Does Joe Biden Really Want to Cut Medicare? One of President Joe Biden’s most frequent applause lines in recent months has involved accusing Republicans in Congress of wanting to cut Social Security and Medicare.
In a particularly viral moment in the State of the Union address earlier this month, Biden made exactly that claim, even over boos from Republicans in the chamber.
“Instead of making the wealthy pay their fair share, some Republicans want Medicare and Social Security to sunset every five years,” Biden said. “I won’t let that happen. Social Security and Medicare are a lifeline for millions of seniors.”
Republicans have denied that they plan to make cuts to Social Security, and House Speaker Kevin McCarthy said at the end of January that both Social Security and Medicare are “off the table” in debt ceiling talks.
Meanwhile, Joe Biden is taking another action that opponents are calling a cut to Medicare. But the truth is a little more complicated than that.
According to Roll Call, the Biden administration is fighting with both Republicans and the insurance industry for overpayments to Medicare Advantage.
The Centers for Medicare and Medicaid Services, per Roll Call, have released rules “aimed at reducing overpayments to Advantage plans while increasing oversight.” However, headed into debt ceiling talks, the GOP is positioning those changes as cuts to Medicare — something Biden has vowed not to do.
“Joe Biden is trying to gut Medicare benefits. Seniors can’t trust Democrats to protect Medicare,” National Republican Senatorial Committee spokesman Philip Letsou said last week, in an attempt to turn the Democrats’ Social Security messaging around on them.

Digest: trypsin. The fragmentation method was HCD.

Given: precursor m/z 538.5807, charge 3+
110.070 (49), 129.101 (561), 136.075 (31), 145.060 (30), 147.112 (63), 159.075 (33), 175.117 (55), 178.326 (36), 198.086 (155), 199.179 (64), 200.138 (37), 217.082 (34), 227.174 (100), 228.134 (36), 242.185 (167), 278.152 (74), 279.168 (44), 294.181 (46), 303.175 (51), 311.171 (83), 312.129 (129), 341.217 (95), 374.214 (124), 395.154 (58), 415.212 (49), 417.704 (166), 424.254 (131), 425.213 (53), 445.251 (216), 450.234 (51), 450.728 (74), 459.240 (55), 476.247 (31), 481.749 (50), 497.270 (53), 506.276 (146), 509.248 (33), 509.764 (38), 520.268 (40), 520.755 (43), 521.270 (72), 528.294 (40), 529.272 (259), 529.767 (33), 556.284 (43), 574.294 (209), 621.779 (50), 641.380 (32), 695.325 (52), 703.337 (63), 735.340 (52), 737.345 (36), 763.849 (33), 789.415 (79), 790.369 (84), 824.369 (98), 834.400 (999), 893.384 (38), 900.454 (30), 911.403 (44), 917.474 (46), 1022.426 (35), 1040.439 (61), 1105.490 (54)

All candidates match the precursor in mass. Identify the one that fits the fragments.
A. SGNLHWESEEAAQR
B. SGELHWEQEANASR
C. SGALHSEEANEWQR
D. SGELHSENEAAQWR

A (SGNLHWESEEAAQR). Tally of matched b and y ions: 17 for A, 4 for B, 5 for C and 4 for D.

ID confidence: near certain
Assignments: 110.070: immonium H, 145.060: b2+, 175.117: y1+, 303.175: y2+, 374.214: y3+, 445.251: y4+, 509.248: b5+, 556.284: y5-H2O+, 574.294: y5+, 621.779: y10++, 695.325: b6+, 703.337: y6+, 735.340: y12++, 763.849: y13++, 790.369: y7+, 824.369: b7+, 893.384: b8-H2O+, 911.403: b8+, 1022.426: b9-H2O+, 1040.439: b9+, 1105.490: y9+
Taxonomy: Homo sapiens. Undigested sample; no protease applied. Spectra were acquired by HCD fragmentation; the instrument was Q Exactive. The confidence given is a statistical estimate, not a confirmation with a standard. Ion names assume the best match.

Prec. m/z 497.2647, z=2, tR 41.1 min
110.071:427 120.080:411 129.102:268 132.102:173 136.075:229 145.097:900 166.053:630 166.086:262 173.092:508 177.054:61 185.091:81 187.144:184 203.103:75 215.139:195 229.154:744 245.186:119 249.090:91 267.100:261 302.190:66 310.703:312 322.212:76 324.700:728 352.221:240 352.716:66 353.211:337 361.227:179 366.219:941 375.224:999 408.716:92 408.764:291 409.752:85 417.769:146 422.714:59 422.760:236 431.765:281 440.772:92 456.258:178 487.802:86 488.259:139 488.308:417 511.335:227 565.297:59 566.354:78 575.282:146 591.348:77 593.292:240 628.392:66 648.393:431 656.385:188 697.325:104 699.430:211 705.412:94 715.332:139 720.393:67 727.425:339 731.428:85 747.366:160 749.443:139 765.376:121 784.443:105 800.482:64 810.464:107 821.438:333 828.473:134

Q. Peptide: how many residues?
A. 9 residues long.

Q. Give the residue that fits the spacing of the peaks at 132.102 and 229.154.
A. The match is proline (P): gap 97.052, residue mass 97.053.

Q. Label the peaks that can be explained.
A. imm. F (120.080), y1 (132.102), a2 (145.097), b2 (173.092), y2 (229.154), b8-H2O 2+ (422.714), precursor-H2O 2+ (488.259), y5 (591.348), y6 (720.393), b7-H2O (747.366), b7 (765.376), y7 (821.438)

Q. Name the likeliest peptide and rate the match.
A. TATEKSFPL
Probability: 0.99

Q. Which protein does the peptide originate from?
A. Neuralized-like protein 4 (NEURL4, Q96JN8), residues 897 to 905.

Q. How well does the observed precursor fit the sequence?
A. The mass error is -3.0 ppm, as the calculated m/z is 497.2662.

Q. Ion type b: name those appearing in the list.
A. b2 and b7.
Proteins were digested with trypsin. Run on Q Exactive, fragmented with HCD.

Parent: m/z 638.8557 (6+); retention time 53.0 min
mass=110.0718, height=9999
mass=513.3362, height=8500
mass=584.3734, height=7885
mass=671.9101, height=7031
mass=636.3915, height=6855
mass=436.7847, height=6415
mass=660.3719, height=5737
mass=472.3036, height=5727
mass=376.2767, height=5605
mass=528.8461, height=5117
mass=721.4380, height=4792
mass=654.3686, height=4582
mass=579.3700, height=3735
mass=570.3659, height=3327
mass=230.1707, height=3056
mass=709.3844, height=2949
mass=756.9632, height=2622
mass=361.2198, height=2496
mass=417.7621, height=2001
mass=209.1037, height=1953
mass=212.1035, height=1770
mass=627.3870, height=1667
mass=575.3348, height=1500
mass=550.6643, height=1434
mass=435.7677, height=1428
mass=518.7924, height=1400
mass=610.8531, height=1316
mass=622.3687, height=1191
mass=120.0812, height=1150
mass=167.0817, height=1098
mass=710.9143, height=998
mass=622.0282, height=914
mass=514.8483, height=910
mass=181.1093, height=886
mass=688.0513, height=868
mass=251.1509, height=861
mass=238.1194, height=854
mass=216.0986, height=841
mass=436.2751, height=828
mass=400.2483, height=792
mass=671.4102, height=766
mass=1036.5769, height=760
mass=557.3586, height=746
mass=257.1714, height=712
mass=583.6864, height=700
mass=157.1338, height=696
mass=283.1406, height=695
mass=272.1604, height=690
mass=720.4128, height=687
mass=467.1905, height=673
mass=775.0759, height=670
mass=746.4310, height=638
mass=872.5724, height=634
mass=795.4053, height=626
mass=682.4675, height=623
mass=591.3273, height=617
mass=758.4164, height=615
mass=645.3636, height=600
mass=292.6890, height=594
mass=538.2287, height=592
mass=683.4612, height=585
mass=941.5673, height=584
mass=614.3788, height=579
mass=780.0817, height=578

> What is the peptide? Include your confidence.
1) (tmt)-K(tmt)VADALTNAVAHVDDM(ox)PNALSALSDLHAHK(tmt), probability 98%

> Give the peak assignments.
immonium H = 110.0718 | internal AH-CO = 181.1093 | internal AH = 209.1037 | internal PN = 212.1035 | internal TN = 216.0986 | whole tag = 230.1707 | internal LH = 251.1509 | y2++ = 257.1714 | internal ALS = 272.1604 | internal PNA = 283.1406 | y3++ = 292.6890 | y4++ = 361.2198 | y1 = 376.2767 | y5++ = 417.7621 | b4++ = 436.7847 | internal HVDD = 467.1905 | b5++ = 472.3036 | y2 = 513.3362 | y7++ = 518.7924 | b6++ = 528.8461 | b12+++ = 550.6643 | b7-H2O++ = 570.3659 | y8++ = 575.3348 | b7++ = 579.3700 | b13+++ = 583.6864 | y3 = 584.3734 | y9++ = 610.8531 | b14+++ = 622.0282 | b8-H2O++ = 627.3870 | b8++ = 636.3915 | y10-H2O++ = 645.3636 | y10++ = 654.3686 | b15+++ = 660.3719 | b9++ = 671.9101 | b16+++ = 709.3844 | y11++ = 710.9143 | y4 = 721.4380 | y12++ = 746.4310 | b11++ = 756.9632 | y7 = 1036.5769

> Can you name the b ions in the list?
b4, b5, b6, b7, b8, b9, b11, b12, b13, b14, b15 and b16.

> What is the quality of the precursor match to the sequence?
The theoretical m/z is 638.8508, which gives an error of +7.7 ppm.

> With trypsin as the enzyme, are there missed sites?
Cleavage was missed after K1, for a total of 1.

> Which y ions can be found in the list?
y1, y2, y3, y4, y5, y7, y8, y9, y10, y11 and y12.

In addition, an industry group called Better Medicare Alliance, which represents big insurers such as Humana and UnitedHealth Group, has begun running ads making a similar accusation.
“For 30 million seniors, Medicare Advantage is Medicare. Tell the White House not to cut it,” the ads say.
However, per Roll Call, David Lipschutz, associate director of the Center for Medicare Advocacy, defended the Biden administration’s approach.
“Implying that what they perceive to be cuts to Medicare Advantage payments runs afoul of President Biden’s promise or pledge not to cut Medicare … that’s disingenuous,” Lipschutz told Roll Call. “It’s conflating a stand against indiscriminate budget cuts to the Medicare program with a regulator trying to more accurately pay one of its contractors.”
Medicare Part C has been around since the late 1990s and represents an alternative way of paying for benefits that involve the private sector. Also at play here is the semantic question of whether a smaller-than-usual increase from year to year should be considered a cut.
For instance, the Administration is proposing a 1% increase in Medicare Advantage payments for the fiscal year 2024, after an 8.5% increase the previous year.
The Department of Health and Human Services, meanwhile, released a fact sheet earlier this month about the Medicare Advantage changes, arguing that private industry must “share the obligation” to deliver health care for seniors.
“While Congressional Republicans support measures to put Medicare on the chopping block and roll back increased benefits offered to seniors and people with disabilities through the Inflation Reduction Act, the Administration’s commitment to the 65 million Americans with Medicare, and all the beneficiaries in the future, is unwavering,” the fact sheet said.
The fact sheet went on to rip what it called “industry-funded reporting” about the alleged cuts.
“The Biden-Harris Administration is not proposing cuts to Medicare Advantage… This year, it will start recovering improper payments made to insurance companies in Medicare Advantage through audits. Recovering these improper payments and returning this money to the Medicare Trust Funds will protect the fiscal sustainability of Medicare and allow the program to better serve seniors and people with disabilities, today and in the future.”
Expertise and Experience: Stephen Silver is a Senior Editor for 19FortyFive. He is an award-winning journalist, essayist and film critic, who is also a contributor to the Philadelphia Inquirer, the Jewish Telegraphic Agency, Broad Street Review and Splice Today. The co-founder of the Philadelphia Film Critics Circle, Stephen lives in suburban Philadelphia with his wife and two sons. Follow him on Twitter at @StephenSilver.